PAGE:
“Where have you been?” she asked.
“Singing Dragonsong,” I answered.
She scowled as only a fairy can. “I’m not going to dignify that with a response,” she said. “Besides, I’ve been meaning to ask you, have you had any Spam?”
“What for breakfast?” I asked, then added “I can’t say I’ve bought any at all recently, but I think you’ll find it on the supermarket shelf along with all the other canned meat. If you’re hungry I can make you a tofu and watercress sandwich– it’s much healthier and I have it right here. No need to go out.” I smiled obligingly.
She looked at me out of the corner of her eye. “Mr. Forester,” she said, in a way I have come to dread, “are you seriously trying to tell me you do not know what Spam is? We do presume a certain minimum amount of knowledge even on a training course like this. But it seems in your case even that was too hopeful.” I felt despaired of; bereft of fairy care.
But something was telling me that we weren’t on the same page here. I proceeded cautiously. “I think we might be at crossed purposes, Aurora. Are you talking about the Monty Python Viking sketch?”
She wore a most pained expression. “No, Mr. Forester, I was referring to junk mail. Spam. Unsolicited anonymous mass mailings in which unknown persons of questionable moral standing seek to sell you something or persuade you to use a web site or software product or similar or otherwise purloin in such a manner as to part you from your hard earned cash.”
It was my turn to frown. “I’ve never had any of that,” I said.
“Really?” she asked in surprise. “What, no blog comments from writers of gaming software or ladies of questionable reputation?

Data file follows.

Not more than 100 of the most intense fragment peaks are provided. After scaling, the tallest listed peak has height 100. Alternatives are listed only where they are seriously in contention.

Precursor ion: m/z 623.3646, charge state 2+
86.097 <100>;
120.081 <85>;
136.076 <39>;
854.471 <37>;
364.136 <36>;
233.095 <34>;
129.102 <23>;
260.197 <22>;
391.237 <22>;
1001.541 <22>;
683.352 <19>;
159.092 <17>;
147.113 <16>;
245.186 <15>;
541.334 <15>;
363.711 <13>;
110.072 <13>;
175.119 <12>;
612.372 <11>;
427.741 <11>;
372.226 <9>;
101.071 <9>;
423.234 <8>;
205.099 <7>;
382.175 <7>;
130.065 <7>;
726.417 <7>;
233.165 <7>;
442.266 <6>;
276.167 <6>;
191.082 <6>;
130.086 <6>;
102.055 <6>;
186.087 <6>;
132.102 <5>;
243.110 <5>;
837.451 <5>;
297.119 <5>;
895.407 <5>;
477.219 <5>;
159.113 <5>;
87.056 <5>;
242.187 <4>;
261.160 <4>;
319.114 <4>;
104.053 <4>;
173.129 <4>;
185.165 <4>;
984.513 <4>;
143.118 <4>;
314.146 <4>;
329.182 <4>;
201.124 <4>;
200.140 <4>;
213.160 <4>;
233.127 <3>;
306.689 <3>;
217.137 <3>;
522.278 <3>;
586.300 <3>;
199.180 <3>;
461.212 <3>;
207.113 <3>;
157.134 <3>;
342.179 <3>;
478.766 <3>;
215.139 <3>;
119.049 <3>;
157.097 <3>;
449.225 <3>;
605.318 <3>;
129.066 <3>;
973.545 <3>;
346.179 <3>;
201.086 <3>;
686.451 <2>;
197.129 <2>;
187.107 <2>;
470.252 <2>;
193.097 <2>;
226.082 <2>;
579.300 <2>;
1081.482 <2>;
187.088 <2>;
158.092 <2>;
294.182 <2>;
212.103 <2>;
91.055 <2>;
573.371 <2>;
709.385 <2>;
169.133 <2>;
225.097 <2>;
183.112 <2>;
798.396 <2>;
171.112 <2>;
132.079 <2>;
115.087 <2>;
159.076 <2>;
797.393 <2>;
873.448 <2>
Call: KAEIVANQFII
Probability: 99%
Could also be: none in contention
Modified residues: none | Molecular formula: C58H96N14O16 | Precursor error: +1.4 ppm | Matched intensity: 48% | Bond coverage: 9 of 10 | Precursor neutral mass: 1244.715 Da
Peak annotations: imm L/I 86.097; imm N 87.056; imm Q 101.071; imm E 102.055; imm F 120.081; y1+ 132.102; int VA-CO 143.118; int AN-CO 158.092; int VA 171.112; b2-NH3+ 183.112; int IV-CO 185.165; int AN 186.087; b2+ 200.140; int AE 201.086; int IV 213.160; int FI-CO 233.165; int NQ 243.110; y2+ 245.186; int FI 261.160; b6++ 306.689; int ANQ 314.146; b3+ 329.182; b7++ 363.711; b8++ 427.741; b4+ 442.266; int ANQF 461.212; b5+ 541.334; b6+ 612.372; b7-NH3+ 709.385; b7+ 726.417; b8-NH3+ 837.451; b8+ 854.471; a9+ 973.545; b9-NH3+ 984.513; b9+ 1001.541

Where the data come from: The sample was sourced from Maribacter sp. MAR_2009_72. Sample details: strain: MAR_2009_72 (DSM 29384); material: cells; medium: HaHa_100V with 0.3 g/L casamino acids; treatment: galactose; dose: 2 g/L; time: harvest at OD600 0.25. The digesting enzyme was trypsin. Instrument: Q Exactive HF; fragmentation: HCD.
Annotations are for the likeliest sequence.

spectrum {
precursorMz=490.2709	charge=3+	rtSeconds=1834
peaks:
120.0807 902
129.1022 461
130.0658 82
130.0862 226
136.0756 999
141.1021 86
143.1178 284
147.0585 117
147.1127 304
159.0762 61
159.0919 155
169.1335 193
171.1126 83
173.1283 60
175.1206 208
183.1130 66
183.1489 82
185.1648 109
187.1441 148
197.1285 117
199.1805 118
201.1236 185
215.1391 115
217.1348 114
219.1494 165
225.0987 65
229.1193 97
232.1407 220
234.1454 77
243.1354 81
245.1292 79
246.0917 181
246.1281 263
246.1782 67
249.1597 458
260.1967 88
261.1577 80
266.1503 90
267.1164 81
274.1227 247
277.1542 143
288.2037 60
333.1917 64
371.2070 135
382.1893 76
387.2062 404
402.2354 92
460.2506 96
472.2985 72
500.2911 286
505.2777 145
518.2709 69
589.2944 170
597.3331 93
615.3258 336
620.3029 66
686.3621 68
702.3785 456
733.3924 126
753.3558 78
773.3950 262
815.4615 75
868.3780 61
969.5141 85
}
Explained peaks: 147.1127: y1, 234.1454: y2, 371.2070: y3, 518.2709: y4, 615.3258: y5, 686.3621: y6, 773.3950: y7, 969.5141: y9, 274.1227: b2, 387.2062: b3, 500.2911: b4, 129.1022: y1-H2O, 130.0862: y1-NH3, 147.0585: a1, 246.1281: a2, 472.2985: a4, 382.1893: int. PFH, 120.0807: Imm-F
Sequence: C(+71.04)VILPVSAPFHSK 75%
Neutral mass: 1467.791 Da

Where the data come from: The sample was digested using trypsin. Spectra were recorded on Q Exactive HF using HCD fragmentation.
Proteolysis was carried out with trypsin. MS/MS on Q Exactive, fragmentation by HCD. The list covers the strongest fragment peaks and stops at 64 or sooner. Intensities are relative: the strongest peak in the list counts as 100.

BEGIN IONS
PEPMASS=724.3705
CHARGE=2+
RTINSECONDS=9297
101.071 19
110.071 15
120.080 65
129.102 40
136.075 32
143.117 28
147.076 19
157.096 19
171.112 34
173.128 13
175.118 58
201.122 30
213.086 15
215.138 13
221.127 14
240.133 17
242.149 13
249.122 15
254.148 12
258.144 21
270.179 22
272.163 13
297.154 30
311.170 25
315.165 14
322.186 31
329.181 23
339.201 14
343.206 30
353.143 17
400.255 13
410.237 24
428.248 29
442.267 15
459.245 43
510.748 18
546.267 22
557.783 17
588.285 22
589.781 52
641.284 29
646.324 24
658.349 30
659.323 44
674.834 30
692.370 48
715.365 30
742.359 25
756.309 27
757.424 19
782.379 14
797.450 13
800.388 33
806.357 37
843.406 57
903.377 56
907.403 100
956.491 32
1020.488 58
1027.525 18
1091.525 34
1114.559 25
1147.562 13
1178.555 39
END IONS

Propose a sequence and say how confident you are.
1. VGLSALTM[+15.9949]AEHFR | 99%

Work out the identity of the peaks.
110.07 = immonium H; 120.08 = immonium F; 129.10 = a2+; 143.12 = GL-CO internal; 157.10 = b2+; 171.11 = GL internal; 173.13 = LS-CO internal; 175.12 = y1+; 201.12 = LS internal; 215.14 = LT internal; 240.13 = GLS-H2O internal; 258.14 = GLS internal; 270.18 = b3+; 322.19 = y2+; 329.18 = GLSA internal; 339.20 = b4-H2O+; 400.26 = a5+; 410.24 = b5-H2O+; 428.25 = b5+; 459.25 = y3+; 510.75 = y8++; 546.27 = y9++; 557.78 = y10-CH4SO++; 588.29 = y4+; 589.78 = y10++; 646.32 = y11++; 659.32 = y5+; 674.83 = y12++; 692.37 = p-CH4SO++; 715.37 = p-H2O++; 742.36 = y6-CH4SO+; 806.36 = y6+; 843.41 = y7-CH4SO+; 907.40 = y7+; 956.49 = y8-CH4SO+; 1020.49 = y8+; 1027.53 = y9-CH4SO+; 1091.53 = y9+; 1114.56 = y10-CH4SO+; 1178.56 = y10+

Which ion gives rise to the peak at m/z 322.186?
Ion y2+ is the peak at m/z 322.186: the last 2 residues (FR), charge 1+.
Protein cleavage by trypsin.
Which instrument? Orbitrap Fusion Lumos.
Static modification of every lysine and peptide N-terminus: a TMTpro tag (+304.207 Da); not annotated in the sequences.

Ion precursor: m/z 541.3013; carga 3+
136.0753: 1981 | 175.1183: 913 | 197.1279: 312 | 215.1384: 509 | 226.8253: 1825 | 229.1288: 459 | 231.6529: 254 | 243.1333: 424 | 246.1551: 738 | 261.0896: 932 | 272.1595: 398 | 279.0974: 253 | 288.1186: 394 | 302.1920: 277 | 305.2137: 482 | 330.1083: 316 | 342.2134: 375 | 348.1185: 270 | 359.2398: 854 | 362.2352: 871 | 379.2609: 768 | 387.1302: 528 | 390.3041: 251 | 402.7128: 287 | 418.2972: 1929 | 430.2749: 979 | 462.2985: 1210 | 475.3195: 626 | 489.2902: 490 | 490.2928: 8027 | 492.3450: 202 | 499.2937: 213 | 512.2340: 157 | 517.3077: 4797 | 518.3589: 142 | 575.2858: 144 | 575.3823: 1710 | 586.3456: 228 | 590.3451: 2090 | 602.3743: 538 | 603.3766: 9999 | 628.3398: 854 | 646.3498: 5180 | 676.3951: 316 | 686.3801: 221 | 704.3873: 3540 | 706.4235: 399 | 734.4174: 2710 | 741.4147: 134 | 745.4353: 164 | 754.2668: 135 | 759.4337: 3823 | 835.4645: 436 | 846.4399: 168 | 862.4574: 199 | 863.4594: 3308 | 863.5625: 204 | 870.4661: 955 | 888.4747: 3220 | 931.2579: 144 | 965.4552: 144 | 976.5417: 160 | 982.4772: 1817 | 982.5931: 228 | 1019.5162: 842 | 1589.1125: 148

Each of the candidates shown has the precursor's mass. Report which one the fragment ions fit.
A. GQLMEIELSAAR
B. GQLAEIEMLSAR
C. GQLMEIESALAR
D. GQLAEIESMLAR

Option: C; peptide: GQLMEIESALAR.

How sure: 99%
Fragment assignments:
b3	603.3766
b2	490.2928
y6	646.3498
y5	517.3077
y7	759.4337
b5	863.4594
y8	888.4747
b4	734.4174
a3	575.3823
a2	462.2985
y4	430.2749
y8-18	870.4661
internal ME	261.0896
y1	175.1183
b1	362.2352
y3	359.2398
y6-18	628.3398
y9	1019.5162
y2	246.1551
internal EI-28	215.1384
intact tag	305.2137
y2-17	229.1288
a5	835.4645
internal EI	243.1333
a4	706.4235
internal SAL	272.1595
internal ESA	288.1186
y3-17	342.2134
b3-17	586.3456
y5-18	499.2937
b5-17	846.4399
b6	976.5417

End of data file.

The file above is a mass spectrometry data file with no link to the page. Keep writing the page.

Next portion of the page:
“Oh, that’s what you mean,” I answered. “Yeah I get of lot of offers of things from kind people who have my welfare at heart. But despite the kindness, it’s often a product I can’t understand or don’t use. So I just write and tell the people that I’m not interested. But they’re quite persuasive, you know. Every time I turn them down they just keep writing with other things they think I might want. And now that you come to mention it, I have to agree it is becoming a bit intrusive. I didn’t mind when it was a couple of hundred a day. But yesterday it was over three thousand and it’s taking a lot of my day to answer them all.”
She looked at me with that look again. I think I’d probably call it despair.
“But I don’t mind too much,” I added quickly. “You see, I’ve found the love of my life through my blog. Hot Lady of the Night sent me an e-mail saying how attractive she found me and how she’d fallen in love with me. Things just went from there. We’ve not met yet, but we both know this is the real thing.”
Her expression wasn’t changing. But the colour of her face was. It was now an unusually deep pink. For a moment she still didn’t say anything. Then she blurted out, “Mr. Forester! Michael! I do hope you’ve not sent this person any money?”
“Of course not!” I answered scornfully. “Well, nothing except the engagement present, of course.” The pink shade darkened to red. “And er, the flight money. I had to send the flight money, didn’t I? Or how else would she get here to make me happy for the rest of my life?” Red changed to a fetching shade of puce. “And um, the car hire money. I’m sure it will all be fine when she gets here, though. She said she just has to tie up a few legal matters in Senegal then she’ll be right over on the next flight.”
She sighed a long, long sigh. “Come and sit down Mr. Forester. I think I need to explain Spam to you. I rather think you have a disappointment coming.”
I couldn’t think why. I still reckon I’m more of a Corned Beef man, myself.